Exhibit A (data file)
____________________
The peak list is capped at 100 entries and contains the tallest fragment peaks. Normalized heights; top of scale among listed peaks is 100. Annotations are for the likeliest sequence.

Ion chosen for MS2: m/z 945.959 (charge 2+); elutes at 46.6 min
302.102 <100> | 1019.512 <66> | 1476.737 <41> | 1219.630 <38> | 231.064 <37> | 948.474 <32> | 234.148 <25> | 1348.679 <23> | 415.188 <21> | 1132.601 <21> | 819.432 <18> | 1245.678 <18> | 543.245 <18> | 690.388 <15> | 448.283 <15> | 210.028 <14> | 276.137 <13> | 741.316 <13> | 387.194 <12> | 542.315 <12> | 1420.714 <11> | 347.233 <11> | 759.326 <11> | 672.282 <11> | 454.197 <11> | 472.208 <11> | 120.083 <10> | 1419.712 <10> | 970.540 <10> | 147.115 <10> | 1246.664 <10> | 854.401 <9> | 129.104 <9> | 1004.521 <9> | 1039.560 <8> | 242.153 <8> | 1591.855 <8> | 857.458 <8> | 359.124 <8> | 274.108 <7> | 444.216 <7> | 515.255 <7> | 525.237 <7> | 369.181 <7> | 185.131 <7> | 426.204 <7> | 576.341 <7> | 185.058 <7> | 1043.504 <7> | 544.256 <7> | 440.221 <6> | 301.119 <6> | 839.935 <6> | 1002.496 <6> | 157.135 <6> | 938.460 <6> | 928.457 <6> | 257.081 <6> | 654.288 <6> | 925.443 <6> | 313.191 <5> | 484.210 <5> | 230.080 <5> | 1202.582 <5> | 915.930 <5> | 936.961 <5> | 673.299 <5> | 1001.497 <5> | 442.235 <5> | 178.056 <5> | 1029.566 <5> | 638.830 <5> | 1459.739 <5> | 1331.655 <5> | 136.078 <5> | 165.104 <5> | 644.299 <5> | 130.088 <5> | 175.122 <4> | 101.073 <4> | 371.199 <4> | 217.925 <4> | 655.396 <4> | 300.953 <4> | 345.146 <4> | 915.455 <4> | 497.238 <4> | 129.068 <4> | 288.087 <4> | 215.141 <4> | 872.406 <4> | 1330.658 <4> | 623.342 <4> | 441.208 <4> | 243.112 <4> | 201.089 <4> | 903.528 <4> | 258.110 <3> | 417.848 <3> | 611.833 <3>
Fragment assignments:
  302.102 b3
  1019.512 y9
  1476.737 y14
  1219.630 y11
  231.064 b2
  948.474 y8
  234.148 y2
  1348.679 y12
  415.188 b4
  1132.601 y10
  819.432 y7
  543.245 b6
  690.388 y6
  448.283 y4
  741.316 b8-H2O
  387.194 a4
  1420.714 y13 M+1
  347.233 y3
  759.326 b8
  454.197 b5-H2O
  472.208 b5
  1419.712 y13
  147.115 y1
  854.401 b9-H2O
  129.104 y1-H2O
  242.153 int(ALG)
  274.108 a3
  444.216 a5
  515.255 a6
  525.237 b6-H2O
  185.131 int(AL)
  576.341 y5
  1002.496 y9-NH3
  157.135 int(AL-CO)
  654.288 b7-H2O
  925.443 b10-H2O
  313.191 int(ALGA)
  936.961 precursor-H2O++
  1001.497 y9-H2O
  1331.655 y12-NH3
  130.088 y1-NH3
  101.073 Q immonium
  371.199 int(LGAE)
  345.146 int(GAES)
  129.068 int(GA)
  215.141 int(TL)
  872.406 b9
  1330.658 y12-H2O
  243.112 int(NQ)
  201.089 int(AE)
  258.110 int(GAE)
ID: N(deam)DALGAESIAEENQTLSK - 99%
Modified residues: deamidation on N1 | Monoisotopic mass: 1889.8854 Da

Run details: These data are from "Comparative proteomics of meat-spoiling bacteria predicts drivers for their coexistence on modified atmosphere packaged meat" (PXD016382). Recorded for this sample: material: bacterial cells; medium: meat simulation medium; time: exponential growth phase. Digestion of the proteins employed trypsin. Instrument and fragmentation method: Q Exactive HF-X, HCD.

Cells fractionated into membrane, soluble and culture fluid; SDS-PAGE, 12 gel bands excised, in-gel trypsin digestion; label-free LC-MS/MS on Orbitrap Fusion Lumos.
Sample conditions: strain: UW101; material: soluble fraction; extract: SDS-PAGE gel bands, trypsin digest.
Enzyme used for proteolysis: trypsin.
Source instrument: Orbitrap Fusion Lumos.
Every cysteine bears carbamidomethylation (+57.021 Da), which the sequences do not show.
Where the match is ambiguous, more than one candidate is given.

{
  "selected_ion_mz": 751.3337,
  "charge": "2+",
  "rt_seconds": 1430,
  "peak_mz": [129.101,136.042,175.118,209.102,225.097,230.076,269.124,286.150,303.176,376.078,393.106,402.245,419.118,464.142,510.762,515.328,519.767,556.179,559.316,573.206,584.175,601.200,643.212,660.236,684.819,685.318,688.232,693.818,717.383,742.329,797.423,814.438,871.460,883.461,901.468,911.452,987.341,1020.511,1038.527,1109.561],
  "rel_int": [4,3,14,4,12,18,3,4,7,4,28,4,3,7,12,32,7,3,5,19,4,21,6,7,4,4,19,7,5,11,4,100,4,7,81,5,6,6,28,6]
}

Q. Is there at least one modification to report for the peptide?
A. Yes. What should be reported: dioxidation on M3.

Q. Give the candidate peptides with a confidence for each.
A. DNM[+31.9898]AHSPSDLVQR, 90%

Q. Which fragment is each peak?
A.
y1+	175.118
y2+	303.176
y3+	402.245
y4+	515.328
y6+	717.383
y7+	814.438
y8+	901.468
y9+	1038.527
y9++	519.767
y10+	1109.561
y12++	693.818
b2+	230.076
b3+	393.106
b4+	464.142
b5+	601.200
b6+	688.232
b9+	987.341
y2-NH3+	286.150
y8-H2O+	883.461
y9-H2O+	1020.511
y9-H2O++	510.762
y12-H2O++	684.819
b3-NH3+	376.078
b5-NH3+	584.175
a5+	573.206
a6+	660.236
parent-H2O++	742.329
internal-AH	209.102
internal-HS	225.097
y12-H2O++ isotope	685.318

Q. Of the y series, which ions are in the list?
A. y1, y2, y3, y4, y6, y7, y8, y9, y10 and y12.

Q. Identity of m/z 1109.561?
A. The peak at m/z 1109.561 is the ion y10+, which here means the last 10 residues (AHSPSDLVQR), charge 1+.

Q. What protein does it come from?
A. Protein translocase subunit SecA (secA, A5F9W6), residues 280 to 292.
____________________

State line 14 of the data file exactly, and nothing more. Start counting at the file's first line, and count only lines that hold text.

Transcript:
  1132.601 y10